The participants’ privilege relative to Thai people serves to construct a barrier towards any genuine appreciation of Thai culture and society. The stereotypical imaginaries of Thai culture cast retired lifestyle migrants in a positive light as the ‘good’ husband looking after his wife and her family, and as ‘good’ Westerners helping Thais out of poverty and, in some cases, prostitution. No consideration is ever given to how their presence contributes to the construction and reproduction of socioeconomic inequalities in Thailand. On the contrary, they present their privilege as something they cannot do anything about. To be able to live a ‘good’ life while at the same time ignoring it is found at the expenses of the local population who is directly impacted by the lifestyle and long-term tourism industries, is the ultimate expression of privilege.
Benson, Michaela, and Karen O’Reilly. 2018. Lifestyle Migration and Colonial Traces in Malaysia and Panama. London: Routledge. https://www.palgrave.com/gp/book/9781137511577
Boonbandit, Tappanai. 2019. “Health Insurance Will Be Mandatory for Retiree Visa Holders.” Accessed October 10, 2019. https://www.khaosodenglish.com/news/2019/10/10/health-insurance-will-be-mandatory-for-retiree-visa-holders/
Botterill, Kate, 2016. Discordant Lifestyle Mobilities in East Asia: Privilege and Precarity of British Retirement in Thailand. Population, Place and Space 23(5) https://doi.org/10.1002/psp.2011
Green, Paul (2014): Mobility Regimes in Practice: Later-life Westerners and Visa Runs in South-East Asia, Mobilities, DOI: 10.1080/17450101.2014.927203 http://dx.doi.org/10.1080/17450101.2014.927203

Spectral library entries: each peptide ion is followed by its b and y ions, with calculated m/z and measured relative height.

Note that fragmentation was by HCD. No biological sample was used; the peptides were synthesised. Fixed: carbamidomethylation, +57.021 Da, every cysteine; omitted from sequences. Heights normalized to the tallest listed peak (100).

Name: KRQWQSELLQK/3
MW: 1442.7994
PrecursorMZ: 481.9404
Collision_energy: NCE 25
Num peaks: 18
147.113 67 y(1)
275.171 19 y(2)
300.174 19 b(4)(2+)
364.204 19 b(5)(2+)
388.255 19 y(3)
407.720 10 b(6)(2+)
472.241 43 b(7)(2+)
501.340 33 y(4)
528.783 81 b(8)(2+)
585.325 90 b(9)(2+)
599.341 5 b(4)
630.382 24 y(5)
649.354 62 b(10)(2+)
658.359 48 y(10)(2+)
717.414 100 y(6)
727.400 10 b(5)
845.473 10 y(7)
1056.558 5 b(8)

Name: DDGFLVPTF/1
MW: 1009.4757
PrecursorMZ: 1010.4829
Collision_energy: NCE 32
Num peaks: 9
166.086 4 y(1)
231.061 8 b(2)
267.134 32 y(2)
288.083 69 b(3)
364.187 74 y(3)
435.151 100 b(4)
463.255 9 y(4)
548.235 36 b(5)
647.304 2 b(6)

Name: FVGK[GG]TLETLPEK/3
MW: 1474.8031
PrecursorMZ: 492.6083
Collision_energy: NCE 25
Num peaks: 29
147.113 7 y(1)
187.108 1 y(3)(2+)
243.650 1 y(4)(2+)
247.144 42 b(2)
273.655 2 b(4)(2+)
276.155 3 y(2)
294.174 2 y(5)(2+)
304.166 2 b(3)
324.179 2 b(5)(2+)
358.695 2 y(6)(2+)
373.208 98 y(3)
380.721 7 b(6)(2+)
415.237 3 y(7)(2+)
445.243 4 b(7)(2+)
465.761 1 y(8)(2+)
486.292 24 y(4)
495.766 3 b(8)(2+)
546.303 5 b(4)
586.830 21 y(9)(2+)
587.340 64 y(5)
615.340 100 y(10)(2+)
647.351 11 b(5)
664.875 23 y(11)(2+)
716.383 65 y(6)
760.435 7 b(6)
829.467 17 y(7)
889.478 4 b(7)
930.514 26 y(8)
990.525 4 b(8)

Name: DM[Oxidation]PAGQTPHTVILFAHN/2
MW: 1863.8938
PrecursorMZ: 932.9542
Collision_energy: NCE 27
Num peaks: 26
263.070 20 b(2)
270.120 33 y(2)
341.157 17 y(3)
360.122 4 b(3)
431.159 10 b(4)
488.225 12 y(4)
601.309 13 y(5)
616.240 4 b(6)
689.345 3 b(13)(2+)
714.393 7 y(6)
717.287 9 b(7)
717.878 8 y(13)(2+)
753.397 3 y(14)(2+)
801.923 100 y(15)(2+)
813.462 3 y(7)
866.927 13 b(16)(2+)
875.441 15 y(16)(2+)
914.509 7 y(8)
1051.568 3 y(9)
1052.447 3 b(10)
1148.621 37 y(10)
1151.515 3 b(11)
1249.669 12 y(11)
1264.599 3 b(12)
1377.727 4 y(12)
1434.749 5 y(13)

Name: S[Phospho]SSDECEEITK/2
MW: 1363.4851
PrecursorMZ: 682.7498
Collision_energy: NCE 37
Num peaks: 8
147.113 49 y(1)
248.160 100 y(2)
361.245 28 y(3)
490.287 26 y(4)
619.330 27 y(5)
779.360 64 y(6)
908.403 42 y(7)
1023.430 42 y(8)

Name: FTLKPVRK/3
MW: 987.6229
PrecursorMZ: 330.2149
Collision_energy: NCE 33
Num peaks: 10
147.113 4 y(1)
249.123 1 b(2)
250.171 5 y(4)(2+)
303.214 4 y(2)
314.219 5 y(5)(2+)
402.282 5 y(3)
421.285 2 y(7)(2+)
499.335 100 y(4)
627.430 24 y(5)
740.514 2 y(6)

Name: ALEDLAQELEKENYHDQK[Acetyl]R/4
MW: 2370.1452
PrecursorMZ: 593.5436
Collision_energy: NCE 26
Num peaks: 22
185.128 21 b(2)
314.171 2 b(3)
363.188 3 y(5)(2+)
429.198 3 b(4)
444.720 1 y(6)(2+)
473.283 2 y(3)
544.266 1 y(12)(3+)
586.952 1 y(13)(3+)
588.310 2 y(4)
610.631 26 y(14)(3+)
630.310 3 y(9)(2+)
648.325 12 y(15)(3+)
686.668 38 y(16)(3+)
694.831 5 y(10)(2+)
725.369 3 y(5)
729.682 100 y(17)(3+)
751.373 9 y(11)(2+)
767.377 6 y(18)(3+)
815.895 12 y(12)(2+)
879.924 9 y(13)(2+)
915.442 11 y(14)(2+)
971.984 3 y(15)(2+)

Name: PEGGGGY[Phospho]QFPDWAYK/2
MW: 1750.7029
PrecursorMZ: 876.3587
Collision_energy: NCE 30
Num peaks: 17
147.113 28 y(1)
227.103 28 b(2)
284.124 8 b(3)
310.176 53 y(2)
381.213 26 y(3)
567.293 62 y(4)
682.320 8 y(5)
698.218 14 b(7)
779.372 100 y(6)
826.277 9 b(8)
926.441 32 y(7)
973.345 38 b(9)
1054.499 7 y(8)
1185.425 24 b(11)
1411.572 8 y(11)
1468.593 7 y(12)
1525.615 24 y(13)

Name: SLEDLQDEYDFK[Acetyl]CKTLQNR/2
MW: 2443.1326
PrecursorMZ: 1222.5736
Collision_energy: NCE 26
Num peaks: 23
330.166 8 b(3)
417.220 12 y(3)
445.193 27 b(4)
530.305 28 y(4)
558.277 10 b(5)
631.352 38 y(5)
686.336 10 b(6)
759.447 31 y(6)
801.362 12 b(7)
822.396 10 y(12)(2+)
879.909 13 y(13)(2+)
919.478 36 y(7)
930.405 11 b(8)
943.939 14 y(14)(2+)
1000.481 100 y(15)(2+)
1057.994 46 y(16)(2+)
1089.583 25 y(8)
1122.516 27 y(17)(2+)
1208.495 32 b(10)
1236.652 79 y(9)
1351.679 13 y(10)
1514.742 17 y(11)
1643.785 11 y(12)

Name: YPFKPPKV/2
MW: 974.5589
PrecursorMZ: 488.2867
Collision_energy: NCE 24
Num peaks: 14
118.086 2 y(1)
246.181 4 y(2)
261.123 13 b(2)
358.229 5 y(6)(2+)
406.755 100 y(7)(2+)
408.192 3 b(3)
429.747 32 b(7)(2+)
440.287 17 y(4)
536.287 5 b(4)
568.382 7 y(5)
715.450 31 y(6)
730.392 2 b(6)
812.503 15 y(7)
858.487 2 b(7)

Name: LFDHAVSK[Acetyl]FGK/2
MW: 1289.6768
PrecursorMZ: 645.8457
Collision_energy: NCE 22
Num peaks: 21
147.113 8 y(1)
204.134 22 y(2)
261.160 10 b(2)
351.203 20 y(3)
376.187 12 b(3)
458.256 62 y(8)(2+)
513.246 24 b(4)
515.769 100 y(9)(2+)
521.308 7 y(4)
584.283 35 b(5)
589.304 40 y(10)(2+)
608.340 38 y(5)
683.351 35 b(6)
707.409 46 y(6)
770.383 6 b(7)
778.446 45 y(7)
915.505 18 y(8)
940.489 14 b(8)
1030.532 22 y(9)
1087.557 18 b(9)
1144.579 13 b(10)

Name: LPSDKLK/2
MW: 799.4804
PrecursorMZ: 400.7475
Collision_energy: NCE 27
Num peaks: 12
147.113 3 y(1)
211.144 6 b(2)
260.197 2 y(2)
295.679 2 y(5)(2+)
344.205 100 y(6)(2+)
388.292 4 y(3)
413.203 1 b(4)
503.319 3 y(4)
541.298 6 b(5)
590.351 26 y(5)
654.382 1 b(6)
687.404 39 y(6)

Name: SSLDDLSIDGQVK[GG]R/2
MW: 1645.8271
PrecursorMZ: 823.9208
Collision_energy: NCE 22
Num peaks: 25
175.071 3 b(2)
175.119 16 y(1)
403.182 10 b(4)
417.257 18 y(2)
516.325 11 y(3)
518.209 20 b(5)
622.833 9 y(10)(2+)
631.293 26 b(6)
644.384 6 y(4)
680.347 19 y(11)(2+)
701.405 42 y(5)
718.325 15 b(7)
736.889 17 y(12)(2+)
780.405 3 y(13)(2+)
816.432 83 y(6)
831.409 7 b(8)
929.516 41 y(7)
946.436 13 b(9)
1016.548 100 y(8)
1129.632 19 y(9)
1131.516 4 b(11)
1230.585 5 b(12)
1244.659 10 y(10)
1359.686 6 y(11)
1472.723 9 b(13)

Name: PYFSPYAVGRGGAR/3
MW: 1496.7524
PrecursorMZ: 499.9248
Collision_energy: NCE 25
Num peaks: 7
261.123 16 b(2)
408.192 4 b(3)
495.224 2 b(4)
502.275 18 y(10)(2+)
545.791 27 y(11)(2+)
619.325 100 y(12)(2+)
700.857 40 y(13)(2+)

Scuzzarello, Sarah (2020) Practising privilege. How settling in Thailand enables older Western migrants to enact privilege over local people, Journal of Ethnic and Migration Studies, 46:8, 1606-1628, DOI: 10.1080/1369183X.2020.1711570 https://doi.org/10.1080/1369183X.2020.1711570
Statham, Paul, Sarah Scuzzarello, Sirijit Sunanta, and Alexander Trupp. 2020. “Globalising Thailand Through Gendered ‘Both-Ways’ Migration Pathways with ‘the West’: Cross-Border Connections Between People, States, and Places.” Journal of Ethnic and Migration Studies 46(8): 1513–1542. doi:10.1080/1369183X.2020.1711567. https://doi.org/10.1080/1369183X.2020.1711567
Sunanta, Sirijit. 2020. “Globalising the Thai ‘High-Touch’ Industry: Exports of Care and Body Work and Gendered Mobilities to and from Thailand.” Journal of Ethnic and Migration Studies 46 (8): 1543–1561. doi:10.1080/1369183X.2020.1711568. https://www.tandfonline.com/doi/full/10.1080/1369183X.2020.1711568